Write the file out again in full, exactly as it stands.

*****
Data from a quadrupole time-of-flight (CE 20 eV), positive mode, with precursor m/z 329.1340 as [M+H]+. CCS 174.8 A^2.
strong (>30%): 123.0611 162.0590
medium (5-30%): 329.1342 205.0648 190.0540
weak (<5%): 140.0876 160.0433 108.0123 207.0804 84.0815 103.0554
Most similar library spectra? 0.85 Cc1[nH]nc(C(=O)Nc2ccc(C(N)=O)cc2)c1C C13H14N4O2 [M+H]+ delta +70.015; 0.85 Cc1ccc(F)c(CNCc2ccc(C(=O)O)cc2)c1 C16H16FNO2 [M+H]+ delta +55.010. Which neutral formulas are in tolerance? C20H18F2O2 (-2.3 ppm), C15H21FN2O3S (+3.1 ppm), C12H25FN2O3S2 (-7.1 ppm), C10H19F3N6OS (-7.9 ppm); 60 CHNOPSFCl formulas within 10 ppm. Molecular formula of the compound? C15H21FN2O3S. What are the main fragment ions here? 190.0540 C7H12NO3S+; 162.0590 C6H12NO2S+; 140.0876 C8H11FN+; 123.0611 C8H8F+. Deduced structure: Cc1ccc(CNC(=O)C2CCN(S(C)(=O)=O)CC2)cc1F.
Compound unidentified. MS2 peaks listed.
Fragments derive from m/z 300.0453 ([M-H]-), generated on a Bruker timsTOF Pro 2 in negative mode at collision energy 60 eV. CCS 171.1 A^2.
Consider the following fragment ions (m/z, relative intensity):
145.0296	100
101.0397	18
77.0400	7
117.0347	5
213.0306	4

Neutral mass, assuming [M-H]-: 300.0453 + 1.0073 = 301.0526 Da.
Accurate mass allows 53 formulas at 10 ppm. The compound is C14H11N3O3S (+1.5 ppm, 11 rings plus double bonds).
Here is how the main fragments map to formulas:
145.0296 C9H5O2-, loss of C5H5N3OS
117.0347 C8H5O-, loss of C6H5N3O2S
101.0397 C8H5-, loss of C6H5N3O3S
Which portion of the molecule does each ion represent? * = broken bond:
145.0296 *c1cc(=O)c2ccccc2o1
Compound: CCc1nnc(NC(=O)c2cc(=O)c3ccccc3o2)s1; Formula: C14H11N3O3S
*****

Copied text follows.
Data from a quadrupole time-of-flight (CE 20 eV), positive mode, with precursor m/z 329.1340 as [M+H]+. CCS 174.8 A^2.
strong (>30%): 123.0611 162.0590
medium (5-30%): 329.1342 205.0648 190.0540
weak (<5%): 140.0876 160.0433 108.0123 207.0804 84.0815 103.0554
Most similar library spectra? 0.85 Cc1[nH]nc(C(=O)Nc2ccc(C(N)=O)cc2)c1C C13H14N4O2 [M+H]+ delta +70.015; 0.85 Cc1ccc(F)c(CNCc2ccc(C(=O)O)cc2)c1 C16H16FNO2 [M+H]+ delta +55.010. Which neutral formulas are in tolerance? C20H18F2O2 (-2.3 ppm), C15H21FN2O3S (+3.1 ppm), C12H25FN2O3S2 (-7.1 ppm), C10H19F3N6OS (-7.9 ppm); 60 CHNOPSFCl formulas within 10 ppm. Molecular formula of the compound? C15H21FN2O3S. What are the main fragment ions here? 190.0540 C7H12NO3S+; 162.0590 C6H12NO2S+; 140.0876 C8H11FN+; 123.0611 C8H8F+. Deduced structure: Cc1ccc(CNC(=O)C2CCN(S(C)(=O)=O)CC2)cc1F.
Compound unidentified. MS2 peaks listed.
Fragments derive from m/z 300.0453 ([M-H]-), generated on a Bruker timsTOF Pro 2 in negative mode at collision energy 60 eV. CCS 171.1 A^2.
Consider the following fragment ions (m/z, relative intensity):
145.0296	100
101.0397	18
77.0400	7
117.0347	5
213.0306	4

Neutral mass, assuming [M-H]-: 300.0453 + 1.0073 = 301.0526 Da.
Accurate mass allows 53 formulas at 10 ppm. The compound is C14H11N3O3S (+1.5 ppm, 11 rings plus double bonds).
Here is how the main fragments map to formulas:
145.0296 C9H5O2-, loss of C5H5N3OS
117.0347 C8H5O-, loss of C6H5N3O2S
101.0397 C8H5-, loss of C6H5N3O3S
Which portion of the molecule does each ion represent? * = broken bond:
145.0296 *c1cc(=O)c2ccccc2o1
Compound: CCc1nnc(NC(=O)c2cc(=O)c3ccccc3o2)s1; Formula: C14H11N3O3S